This December, Westwood high school students celebrated the Hour of Code by teaching every student at Westwood from K5 through fifth grade about the basic principles of coding using websites like Tynker and Scratch.

“In the next 10 years there will be 1.4 million Computer Science jobs in the US and only 400,000 people to fill those jobs. Coding is something that every person and student can do, they just need the door opened,” says Vicki Davis, Computer Science Teacher and IT Director at Westwood.

The Hour of Code ( is a nationwide celebration as part of Computer Science Education week December 9-15 in response to a national need to encourage students to understand Computer Science.

“Nationwide 90% of US schools offer no Computer Science courses and of the 10% who do, few schools make it mandatory like we do here at Westwood,” says Mrs. Davis. “Every profession is impacted by technology and working with computers is far more than word processing it is website design, blogging, social media… coding and more.”

Students participating in the Hour of Code learned about the Computer Science profession and then spent a class period with their student mentor to learn the basics of coding and to program puppies, space ships, and other objects to move and do things on the screen.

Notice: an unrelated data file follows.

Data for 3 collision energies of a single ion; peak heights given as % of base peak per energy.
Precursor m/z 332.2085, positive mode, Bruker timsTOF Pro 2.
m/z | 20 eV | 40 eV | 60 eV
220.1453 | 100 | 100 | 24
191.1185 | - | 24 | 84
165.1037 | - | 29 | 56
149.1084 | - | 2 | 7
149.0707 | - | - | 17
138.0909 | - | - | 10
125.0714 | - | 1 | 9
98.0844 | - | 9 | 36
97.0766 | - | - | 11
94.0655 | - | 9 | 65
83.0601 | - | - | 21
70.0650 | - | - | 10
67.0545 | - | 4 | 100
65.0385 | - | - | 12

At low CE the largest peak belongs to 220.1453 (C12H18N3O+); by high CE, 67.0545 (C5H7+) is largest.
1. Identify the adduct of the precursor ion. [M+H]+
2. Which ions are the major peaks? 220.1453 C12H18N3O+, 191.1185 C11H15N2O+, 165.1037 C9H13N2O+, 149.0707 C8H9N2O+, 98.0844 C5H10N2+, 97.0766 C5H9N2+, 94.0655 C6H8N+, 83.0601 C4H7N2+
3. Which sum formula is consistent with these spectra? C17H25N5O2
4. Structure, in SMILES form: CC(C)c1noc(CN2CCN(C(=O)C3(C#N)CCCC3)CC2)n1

“Not only have the teachers found it to be invaluable in teaching new technology ideas, but the children truly loved the innovation and many have followed up on their own at home learning more about how to code,” says Betty Shiver. “Everyone has come back so excited about what they’ve done in the Hour of Code.”

“I think it is useful that we’re teaching the younger generation how to do things that are now vital to everyday living,” says Zachary Delk, one of the student leaders who used Scratch 2.0 to teach fourth graders how to code.

“Parents and schools everywhere can teach their kids how to code just by making apps available. I recommend Kodable as a free app on the iPad for younger kids and Hopscotch for older students,” says Davis. “Students and parents can also use the links from an article I wrote for Edutopia ( to learn more about how to bring the Hour of Code to their school. Don’t wait for December, every school in the US should take time to expose kids to coding. It is easier than ever.”

Vicki Davis (@coolcatteacheron Twitter) blogs at the award winning “Cool Cat Teacher” blog and writes online about how to use technology in the classroom. Her second book, Reinventing Writing, will be out in May from Routledge Publishing. She is a full time teacher and technology director at Westwood Schools where very student receives 2 ½ years of computer and computer science related coursework as part of the curriculum.